This is the double dividend of regulating the market by an optimal corrective tax like the one above: while containing the demand by prohibition is costly, a sin tax is equally effective to contain demand (first dividend), but, moreover, its implementation accrues to the national budget a fiscal revenue (second dividend), which can be used to promote social welfare.
In simple words: economic theory suggests that taxing is better than prohibiting. By applying an optimal sin tax, we could contain demand as well as prohibition does, but, by using a sin tax, we can also benefit from a fiscal revenue, while, the implementation of prohibition is costly.
Moreover, if legalisation reduces the sanction applied to cannabis users, it may improve their productivity and their income; and, if legalisation also reduces the moral stigma applied to cannabis users, it may increase their social capital.
Legalisation would make legal guarantees available, reducing adulteration and disputes among cannabis traders. This could benefit users’ safety and reduce the social alarm caused the black market violence. On national account terms, cannabis legalisation would permit its import substitution, and, eventually, its exports could improve the national trade balance.
Joint tourism can also benefit national balances. Cannabis manufacturing would employ seasonal workers, while permanent workers would be employed in cannabis distribution. The volume of workers employed in cannabis distribution would depend on the adopted regulation.
The Dutch coffee shop system of distribution developed in the 80s employed about one worker per one thousand yearly users.
Note that his kind of regulation (the Netherlands in the 80s) is very different from the one suggested above. The Dutch coffee shop cannabis market in the 80s was more like a free market, without a sin tax. In the short run, this regulation permitted an increase in cannabis demand (particularly by foreigners), and, in the long run, it caused a social alarm that induced some local authorities to restrain the coffee shop business.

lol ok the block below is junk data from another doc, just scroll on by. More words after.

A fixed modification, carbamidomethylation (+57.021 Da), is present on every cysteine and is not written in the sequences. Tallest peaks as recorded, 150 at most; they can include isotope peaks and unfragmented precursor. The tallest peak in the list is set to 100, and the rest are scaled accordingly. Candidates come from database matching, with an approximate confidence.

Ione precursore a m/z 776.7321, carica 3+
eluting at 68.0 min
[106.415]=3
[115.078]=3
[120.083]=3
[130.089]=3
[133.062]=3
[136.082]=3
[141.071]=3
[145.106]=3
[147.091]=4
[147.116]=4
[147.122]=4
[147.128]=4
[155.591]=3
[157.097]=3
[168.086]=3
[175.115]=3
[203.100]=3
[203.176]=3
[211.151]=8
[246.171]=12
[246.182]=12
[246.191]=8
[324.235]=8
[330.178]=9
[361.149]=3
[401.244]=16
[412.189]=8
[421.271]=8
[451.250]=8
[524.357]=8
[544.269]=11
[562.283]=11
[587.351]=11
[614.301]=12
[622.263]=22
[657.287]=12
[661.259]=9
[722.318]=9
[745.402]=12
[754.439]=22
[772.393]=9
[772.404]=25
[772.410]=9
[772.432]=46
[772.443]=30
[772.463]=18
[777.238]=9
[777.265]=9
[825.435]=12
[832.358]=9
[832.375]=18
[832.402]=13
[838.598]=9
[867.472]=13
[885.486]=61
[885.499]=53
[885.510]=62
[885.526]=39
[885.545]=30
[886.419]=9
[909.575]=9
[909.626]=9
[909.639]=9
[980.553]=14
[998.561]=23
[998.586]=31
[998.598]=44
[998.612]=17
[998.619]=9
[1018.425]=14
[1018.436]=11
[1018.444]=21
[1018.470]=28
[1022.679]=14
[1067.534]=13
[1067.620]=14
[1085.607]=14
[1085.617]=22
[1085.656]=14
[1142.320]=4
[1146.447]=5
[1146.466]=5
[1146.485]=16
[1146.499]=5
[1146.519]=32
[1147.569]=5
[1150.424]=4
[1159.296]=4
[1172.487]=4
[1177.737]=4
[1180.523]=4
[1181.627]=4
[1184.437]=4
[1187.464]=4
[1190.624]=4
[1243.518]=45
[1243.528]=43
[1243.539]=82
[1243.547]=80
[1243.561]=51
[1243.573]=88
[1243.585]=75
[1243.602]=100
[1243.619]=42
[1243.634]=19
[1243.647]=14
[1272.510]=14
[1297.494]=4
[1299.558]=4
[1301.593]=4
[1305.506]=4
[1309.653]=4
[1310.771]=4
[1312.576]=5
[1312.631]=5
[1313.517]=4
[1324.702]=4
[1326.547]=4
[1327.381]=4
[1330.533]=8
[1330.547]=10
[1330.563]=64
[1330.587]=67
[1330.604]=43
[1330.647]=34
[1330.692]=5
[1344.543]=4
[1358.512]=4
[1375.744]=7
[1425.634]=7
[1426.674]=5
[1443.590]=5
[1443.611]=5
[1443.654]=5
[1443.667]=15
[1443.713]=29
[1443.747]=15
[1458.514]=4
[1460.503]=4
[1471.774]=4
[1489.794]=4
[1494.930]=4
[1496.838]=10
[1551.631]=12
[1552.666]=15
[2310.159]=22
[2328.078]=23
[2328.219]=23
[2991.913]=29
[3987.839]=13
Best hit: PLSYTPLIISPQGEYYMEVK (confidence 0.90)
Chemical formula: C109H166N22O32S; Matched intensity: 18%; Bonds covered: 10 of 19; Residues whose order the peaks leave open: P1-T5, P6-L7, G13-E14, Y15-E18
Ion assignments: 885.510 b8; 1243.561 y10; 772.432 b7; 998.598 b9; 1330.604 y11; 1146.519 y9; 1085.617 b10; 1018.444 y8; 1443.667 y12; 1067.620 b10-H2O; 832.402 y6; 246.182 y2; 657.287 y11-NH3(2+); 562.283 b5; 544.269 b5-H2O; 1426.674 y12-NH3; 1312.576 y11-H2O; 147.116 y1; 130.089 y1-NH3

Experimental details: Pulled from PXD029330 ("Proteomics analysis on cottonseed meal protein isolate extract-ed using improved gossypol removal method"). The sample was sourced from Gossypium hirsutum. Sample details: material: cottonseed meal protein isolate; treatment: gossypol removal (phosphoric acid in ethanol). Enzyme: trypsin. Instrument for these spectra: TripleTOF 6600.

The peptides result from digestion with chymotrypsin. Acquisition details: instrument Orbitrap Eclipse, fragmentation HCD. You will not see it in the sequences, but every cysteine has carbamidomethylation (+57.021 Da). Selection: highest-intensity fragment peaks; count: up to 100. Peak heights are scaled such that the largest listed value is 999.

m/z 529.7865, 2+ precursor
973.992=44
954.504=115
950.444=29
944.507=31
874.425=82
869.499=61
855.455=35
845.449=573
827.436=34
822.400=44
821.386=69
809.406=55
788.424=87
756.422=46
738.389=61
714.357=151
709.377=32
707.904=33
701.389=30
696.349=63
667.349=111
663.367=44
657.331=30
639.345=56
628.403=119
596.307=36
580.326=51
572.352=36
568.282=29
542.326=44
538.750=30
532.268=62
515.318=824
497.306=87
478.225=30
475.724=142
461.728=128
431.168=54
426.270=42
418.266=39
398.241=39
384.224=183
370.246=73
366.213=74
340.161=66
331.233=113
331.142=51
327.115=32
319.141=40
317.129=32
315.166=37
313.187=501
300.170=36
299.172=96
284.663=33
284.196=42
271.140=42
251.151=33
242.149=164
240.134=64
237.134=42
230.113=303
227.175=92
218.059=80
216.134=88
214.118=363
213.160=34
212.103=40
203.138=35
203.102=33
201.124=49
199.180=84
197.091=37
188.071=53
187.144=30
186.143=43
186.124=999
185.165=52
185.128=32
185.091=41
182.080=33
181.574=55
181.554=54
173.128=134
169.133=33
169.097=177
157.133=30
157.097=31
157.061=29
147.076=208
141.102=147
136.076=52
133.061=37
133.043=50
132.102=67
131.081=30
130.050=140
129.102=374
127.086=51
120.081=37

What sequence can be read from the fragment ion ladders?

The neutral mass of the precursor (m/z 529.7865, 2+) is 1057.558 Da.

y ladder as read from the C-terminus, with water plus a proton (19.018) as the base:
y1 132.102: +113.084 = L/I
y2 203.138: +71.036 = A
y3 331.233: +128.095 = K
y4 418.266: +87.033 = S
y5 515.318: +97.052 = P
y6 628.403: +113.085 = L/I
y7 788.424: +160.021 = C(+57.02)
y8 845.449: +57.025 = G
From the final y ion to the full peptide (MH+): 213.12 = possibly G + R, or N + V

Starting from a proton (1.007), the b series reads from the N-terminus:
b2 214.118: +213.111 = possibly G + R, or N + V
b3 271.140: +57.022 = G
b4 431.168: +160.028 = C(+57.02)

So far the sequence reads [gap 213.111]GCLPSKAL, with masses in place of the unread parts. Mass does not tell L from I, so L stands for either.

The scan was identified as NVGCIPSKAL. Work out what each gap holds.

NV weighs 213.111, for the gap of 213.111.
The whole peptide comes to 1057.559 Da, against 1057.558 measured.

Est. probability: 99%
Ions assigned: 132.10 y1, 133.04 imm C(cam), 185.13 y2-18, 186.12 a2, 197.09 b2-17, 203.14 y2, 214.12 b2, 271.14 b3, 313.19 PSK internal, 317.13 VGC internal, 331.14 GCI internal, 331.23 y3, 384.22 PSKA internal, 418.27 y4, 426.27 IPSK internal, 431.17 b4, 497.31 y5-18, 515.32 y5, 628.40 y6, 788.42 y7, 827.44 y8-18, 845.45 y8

LM: Are smugglers and drug traffickers looking forward to seeing cannabis legalisation in countries they operate in?
As far as I know, drug traffickers do not support legalisation because, if cannabis was legalised, they would lose this profit opportunity. Actually, the tax-exempt mark-up applied on cannabis street selling price is about 100%, while, after legalisation, the rate of profit would be lower, and these revenues would be taxed too. Moreover, the abilities needed to run an illicit business are not the same as those needed to run a licit one, so that it is not obvious that the current “pushers” would (and would be able to) run a legalised business.
LM: What could happen to the economies in Mediterranean countries like Malta if cannabis is legalised?
From an agricultural point of view, the Mediterranean countries climate is very apt to cannabis growing. So, if cannabis is legalised, it may be that Mediterranean-grown cannabis would be enough to support internal consumption, and it may also be exported elsewhere. Moreover, the tourism toward Mediterranean countries could benefit from the “joint tourism”, as it already happened in Holland, and now in Colorado. Together, these import substitution, exports and tourist attraction could benefit the national income, the fiscal budget and international trade balances of the Mediterranean countries.
Marco Rossi will be presenting a video during the first-ever conference on recreational cannabis organised by a Maltese MEP. Rolling Into The Future will be streamed on Lovin Malta’s Facebook page on 19th April – follow it there.